In her 2008 book “Know Your Power,” then-House Speaker Nancy Pelosi described coalition building as a “giant kaleidoscope.”
“With one turn of a dial, some of us will form a coalition for success. With another turn, a different group will come together on an issue,” she wrote.
Working relentlessly since election night, the California Democrat, now the House minority leader has whipped her members for their support for House speaker, meeting with veteran lawmakers and every incoming freshman, along with the members of each major caucus across the committee spectrum.
On Wednesday, she moved one step closer to becoming speaker, winning 203 votes in a closed-door Democratic caucus vote, with 32 members voting against her.
“It’s going to be necessary to have someone who has the experience to take on this administration, and fight back and make sure we have the checks and balances that are needed,” progressive Rep.-elect Ilhan Omar, D-Minn., told reporters after backing Pelosi.
Dangling committee assignments, office budgets and promises to address certain issues in committee and on the House floor, Pelosi secured the support of the majority of the caucus and its new freshman class, from suburban moderates to fiery progressives supported by party activists.
Pelosi offered Rep.-elect Ayanna Pressley, D-Mass., a seat on the Gun Violence Prevention Task Force and a commitment to take up gun violence legislation in exchange for her support. She won over Rep.-elect Tom Malinowski, D-N.J., with a commitment to revisit the state and local tax deductions in the GOP tax reform bill, and secure federal funding for the Gateway Tunnel project linking New Jersey and New York City.
But the 78-year-old Pelosi needs 218 votes on the official speaker vote on the House floor in January, and to get there, she’ll have to convince a sizeable group of 32 mostly moderate Democrats and freshmen to support her on the floor -- members who have a different view of the party’s agenda.
That balancing act could complicate Pelosi’s commitments to delivering an agenda suitable to progressives.
“I think Nancy understands that we have some expectations that we have to address,” Rep. Raul Grijalva, D-Ariz., a co-chair of the Congressional Progressive Caucus, said in an interview.
“She understands that there’s a progressive base in this party that is very energized and is going to be very demanding.”
As she’s campaigned for speaker, Pelosi has shown a willingness to bring progressives into the fold. When Rep.-elect Alexandria Ocasio-Cortez, D-N.Y., joined climate activists in a protest in Pelosi’s office two weeks ago, Pelosi encouraged the demonstration and reaffirmed her support for a committee focused on climate change.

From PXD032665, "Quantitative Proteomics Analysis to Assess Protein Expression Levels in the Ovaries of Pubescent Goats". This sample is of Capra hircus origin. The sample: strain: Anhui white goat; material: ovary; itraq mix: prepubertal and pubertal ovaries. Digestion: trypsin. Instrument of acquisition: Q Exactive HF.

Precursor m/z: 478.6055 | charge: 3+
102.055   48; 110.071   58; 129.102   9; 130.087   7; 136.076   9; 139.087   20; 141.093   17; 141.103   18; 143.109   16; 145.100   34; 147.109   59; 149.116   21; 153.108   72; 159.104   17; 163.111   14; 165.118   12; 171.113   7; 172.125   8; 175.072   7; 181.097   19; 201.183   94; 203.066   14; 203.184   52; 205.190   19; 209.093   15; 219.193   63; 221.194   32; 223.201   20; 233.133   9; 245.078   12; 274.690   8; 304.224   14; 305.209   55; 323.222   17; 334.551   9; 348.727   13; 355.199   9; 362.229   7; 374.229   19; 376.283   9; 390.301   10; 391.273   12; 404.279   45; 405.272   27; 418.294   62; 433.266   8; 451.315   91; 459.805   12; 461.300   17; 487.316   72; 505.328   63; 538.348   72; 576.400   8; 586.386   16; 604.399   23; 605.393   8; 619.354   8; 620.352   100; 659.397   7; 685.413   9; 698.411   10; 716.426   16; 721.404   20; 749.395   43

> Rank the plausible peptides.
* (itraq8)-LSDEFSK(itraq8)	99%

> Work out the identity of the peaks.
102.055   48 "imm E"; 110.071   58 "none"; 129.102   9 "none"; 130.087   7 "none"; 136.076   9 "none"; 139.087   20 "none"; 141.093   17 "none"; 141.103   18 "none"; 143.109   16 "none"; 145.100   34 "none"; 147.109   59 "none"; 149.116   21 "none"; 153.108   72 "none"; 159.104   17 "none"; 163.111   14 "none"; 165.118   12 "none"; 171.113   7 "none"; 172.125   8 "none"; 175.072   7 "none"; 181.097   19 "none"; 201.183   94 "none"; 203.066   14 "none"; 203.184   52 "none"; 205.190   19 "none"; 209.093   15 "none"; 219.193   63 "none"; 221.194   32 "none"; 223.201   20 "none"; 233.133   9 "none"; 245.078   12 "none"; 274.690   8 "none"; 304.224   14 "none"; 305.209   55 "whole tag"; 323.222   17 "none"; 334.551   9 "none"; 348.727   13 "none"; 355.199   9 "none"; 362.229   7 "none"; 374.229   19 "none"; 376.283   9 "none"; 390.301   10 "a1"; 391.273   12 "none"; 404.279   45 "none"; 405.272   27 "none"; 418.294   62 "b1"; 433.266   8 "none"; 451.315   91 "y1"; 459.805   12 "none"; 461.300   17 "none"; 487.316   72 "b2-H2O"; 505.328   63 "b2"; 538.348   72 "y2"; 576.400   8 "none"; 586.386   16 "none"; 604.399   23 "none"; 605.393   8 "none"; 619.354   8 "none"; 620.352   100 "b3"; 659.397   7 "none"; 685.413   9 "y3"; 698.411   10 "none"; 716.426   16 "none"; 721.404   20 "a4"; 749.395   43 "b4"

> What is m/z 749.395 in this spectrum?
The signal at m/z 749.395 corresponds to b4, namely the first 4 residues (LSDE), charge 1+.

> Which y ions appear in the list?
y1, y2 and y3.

On Wednesday, Ocasio-Cortez was one of the many freshmen who supported Pelosi, flashing a thumbs up to reporters when asked if she voted for her in the caucus vote.
Rep. Stephen Lynch, D-Mass., a former ironworker withholding support for Pelosi, told reporters that he’s concerned that the party is becoming “elitist” and abandoning traditional Democrats.
“I’m a moderate Democrat and I’d like to see us move to the middle a little bit,” he said. “We need to return to some of our blue-collar grassroots, lunch-bucket issues to get those people to feel like we really represent them here.”
But Lynch, despite signing a letter vowing to oppose her on the floor, spoke with Pelosi briefly on Wednesday, telling her he’s “persuadable.”
Pelosi has made some inroads with moderates, striking a deal with nine Democrats who wanted changes to House rules to help facilitate bipartisan legislation.
The proposed changes, which include giving preferential treatment to amendments with bipartisan support and the creation of a “consensus calendar” to bring up select bipartisan legislation stalled in committee, take little floor authority away from majority leadership.
After the vote, Pelosi said her current speaker campaign is “no different than anything ever before.”
"Every Congress I spend a lot of time listening to Members, new Members and Members who are returning, to hear what their prospects are for the future,” she said. “So, when people say, ‘You're so busy,’ I say, ‘No busier than ever,’ because every Congress I listen, I learn, we incorporate, we are invigorated by new Members coming in.”
But her allies acknowledge that she faces a challenge in balancing the competing pressures of satisfying party progressives and the majority-making suburban moderates.
“You’re going to need a Toscanini to conduct this orchestra,” former congressman Steve Israel, a Pelosi ally who chaired House Democrats’ congressional campaign committee, told ABC News.
“Democrats, in order to maintain this majority in 2020, will have to satisfy progressive constituents, and more moderate constituents.”